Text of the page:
She remarked that the 677 adoptions LBACS reports is small next to comparable cities like Sacramento, whose shelter managed 5,000 adoptions. That city’s website states that the shelter sent out 5,037 dogs and cats for adoption last year and 4,321 as of October this year.
And regarding the proposed ordinance amending the number of pets people can have, Turner said her organization advocates for eight rather than six but said such laws don’t impact animal welfare by themselves.
“If you’re concerned about animal welfare, the laws don’t do anything in terms of changing human behavior except to deter responsible people who would take good care of a larger number of animals from having them,” she said, adding that Sacramento allows up to 10 pets per household. Sacramento’s website states that residents can harbor up to three dogs and seven cats.
Public opinion supports a no-kill policy and stronger adoption efforts, Turner said, but also noted that LBACS and spcaLA practices affect all pet owners.
“If your dog gets out, your dog could go to the shelter,” Turner said. “And if he gets sick, […] he could be killed.”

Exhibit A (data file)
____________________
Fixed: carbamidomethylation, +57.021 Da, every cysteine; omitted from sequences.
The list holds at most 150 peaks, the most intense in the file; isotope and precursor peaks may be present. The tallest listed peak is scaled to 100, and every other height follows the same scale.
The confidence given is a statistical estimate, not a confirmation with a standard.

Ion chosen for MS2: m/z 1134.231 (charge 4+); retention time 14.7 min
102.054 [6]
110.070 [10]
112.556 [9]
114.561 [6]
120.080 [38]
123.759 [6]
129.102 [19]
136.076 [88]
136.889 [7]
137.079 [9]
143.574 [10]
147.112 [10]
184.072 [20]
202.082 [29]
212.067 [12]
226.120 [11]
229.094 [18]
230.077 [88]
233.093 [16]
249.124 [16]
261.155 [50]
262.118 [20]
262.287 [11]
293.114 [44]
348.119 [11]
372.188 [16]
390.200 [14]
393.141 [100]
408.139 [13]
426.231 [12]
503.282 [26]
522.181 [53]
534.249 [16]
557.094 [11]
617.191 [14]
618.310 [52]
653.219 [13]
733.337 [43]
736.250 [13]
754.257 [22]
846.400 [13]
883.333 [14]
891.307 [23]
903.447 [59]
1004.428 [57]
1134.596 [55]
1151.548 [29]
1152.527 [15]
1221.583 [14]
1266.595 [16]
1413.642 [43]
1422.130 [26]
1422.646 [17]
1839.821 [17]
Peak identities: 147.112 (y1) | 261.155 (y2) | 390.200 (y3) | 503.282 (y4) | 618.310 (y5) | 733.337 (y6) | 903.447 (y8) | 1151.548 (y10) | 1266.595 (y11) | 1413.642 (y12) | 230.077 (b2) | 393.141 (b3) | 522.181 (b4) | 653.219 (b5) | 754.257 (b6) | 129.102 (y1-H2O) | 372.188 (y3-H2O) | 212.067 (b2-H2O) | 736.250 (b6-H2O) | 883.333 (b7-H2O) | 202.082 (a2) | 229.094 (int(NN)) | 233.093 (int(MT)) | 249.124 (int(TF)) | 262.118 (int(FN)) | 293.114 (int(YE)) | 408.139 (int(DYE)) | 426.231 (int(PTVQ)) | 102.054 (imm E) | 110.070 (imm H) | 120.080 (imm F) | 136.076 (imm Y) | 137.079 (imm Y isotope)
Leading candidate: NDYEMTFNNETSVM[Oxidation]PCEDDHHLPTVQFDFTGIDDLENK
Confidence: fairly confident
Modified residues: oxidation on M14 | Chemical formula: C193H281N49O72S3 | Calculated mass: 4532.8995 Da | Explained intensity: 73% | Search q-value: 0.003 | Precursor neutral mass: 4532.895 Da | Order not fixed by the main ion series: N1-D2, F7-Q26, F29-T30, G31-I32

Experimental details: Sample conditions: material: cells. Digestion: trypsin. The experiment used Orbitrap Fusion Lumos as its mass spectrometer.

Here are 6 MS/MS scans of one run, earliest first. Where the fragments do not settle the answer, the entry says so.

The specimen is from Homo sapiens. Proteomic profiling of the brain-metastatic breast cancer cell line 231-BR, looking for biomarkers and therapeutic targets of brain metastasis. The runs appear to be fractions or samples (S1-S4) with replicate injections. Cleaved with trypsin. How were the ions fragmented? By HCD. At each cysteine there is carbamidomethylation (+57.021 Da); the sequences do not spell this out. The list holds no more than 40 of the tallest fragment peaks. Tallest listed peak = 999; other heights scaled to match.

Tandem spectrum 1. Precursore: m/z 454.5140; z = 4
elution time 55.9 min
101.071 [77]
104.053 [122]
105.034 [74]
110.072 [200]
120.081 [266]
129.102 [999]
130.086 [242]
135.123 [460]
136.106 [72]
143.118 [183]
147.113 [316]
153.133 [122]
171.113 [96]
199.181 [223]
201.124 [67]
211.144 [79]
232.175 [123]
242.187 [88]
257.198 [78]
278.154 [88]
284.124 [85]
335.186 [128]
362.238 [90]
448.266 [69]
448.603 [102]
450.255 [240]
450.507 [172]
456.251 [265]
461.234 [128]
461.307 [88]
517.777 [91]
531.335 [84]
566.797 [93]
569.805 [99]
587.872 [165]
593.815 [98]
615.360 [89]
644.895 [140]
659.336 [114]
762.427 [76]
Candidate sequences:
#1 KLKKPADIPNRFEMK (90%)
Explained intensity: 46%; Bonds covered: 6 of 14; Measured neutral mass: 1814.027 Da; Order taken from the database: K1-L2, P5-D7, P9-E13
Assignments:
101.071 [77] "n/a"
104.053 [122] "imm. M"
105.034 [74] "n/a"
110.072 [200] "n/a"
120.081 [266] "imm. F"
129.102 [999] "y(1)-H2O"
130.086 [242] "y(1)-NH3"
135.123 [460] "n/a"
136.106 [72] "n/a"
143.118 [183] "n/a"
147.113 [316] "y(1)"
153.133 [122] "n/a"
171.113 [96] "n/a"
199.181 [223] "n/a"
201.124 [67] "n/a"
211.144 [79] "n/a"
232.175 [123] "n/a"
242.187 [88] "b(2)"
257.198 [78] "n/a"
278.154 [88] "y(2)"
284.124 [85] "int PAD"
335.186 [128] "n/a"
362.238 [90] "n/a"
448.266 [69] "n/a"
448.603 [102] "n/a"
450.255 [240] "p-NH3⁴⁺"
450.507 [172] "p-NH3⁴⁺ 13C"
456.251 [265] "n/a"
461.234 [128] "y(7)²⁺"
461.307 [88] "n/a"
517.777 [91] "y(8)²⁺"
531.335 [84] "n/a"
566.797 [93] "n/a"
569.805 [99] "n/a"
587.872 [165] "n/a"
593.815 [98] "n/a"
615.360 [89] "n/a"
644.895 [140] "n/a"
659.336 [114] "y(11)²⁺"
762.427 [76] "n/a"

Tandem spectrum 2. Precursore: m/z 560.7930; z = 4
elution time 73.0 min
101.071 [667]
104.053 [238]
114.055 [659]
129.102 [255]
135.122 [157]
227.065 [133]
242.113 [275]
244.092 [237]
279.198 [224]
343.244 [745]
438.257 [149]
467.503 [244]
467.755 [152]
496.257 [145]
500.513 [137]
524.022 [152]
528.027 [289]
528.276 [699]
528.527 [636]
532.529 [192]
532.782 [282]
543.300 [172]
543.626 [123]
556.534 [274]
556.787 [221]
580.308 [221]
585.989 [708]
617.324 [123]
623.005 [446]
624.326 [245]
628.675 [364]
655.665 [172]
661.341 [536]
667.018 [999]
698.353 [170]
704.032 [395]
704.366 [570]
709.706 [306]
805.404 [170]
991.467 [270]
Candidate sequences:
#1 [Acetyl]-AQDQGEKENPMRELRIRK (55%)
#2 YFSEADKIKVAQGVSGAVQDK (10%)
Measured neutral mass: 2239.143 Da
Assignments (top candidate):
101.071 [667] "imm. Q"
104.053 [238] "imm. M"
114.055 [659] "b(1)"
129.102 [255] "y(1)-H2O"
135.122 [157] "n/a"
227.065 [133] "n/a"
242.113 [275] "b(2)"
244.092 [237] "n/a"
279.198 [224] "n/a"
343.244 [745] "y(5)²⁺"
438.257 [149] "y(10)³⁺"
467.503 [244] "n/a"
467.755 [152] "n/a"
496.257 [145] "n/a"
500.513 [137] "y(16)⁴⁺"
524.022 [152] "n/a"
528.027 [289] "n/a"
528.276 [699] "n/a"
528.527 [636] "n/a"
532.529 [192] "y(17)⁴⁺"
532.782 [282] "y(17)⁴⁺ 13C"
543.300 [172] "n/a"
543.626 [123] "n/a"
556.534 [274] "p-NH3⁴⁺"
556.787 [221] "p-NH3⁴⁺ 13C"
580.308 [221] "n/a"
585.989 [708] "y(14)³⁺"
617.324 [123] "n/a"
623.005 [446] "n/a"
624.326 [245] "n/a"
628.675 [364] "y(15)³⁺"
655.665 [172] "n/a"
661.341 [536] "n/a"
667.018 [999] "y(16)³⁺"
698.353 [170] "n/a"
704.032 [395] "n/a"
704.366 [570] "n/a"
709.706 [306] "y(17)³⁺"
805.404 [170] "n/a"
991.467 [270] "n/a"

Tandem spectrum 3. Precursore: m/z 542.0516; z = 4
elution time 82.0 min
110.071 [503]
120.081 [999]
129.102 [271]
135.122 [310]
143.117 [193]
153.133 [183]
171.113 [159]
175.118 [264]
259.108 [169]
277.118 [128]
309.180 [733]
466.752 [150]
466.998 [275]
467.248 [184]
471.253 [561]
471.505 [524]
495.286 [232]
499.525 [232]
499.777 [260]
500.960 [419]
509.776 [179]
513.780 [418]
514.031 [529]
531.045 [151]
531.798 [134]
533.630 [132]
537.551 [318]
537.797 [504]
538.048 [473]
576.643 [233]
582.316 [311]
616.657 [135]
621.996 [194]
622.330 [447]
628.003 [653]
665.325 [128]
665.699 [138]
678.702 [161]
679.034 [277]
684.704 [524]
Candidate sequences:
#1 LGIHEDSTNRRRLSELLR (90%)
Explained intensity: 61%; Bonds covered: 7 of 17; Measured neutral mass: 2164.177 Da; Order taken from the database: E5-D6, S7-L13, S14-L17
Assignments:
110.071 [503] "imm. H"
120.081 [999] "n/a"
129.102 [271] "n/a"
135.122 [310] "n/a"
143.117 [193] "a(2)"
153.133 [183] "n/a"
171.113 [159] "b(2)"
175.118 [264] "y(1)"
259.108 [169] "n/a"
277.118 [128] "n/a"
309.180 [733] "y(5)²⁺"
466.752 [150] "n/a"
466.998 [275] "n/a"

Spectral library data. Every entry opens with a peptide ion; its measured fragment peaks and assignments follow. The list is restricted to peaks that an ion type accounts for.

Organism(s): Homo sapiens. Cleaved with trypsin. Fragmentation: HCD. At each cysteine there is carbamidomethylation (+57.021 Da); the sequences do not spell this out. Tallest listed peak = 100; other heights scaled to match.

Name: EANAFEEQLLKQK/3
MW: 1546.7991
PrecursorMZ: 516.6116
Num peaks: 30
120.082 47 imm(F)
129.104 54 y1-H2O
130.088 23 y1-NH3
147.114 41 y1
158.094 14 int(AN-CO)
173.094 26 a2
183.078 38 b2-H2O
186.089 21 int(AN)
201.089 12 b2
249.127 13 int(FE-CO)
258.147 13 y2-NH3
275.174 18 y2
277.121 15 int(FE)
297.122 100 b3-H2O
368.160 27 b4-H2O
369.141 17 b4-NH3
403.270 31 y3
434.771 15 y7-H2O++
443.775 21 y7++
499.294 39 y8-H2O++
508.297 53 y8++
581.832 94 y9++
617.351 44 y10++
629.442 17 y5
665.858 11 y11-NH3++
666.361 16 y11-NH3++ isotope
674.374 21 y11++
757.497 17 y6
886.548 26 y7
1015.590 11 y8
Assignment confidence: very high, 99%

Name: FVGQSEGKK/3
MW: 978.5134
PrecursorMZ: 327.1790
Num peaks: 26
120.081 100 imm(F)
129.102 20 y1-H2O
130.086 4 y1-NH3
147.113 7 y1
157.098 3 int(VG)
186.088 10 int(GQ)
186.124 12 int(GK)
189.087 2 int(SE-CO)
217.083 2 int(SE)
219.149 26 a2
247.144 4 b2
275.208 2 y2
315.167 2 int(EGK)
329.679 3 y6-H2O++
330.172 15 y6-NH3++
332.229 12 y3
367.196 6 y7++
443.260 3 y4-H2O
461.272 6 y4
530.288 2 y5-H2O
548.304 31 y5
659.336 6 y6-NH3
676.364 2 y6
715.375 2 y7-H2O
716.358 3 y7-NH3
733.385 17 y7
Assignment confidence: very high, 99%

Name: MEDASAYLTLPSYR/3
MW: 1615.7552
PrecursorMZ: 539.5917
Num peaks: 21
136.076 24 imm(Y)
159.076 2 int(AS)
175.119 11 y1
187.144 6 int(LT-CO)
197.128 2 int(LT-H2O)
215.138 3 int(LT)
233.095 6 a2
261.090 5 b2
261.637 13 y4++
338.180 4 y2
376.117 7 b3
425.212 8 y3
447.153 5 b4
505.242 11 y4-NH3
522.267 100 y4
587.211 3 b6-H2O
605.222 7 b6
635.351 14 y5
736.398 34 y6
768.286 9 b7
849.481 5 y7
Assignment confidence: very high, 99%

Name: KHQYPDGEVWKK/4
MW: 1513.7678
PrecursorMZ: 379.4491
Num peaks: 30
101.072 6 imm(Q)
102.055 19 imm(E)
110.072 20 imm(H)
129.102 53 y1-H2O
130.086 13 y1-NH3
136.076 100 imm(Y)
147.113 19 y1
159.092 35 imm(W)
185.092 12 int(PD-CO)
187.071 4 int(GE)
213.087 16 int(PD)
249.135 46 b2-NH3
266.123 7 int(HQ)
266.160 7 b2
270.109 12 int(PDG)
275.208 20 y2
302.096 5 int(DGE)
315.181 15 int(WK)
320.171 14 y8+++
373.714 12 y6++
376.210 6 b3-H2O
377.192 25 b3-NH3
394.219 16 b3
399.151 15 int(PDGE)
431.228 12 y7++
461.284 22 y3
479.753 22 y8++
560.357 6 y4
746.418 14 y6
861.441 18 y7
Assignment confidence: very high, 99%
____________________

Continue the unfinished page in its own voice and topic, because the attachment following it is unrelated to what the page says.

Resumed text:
Despite these concerns, Staycee Dains, LBACS manager, told the Signal Tribune that she collaborated with Mouet on the steps and is hopeful for continued progress.
She said that the City has already made great strides in reducing its stray-animal population following the four-year-old spay-and-neuter ordinance.
The City increasing its limit of how many pets residents can have will further reduce the stray-animal population, she said.
“The idea is to allow people to have more animals so they can adopt more animals from the shelter,” she said.
Dains said she is also hopeful that the MOU with spcaLA will formalize the ways in which their operations work together, especially as LBACS has evolved over the past decade.
“We really want to make sure our efforts are collaborative and make sure whatever we’re putting into place is going to be definitely beneficial for the LBACS shelter animals” she said. “I’m very hopeful that we will be able to come up with a memorandum of understanding.”
Dains added that LBACS will begin negotiations as soon as possible and expects the process to be short, hoping to complete the agreement early in 2020.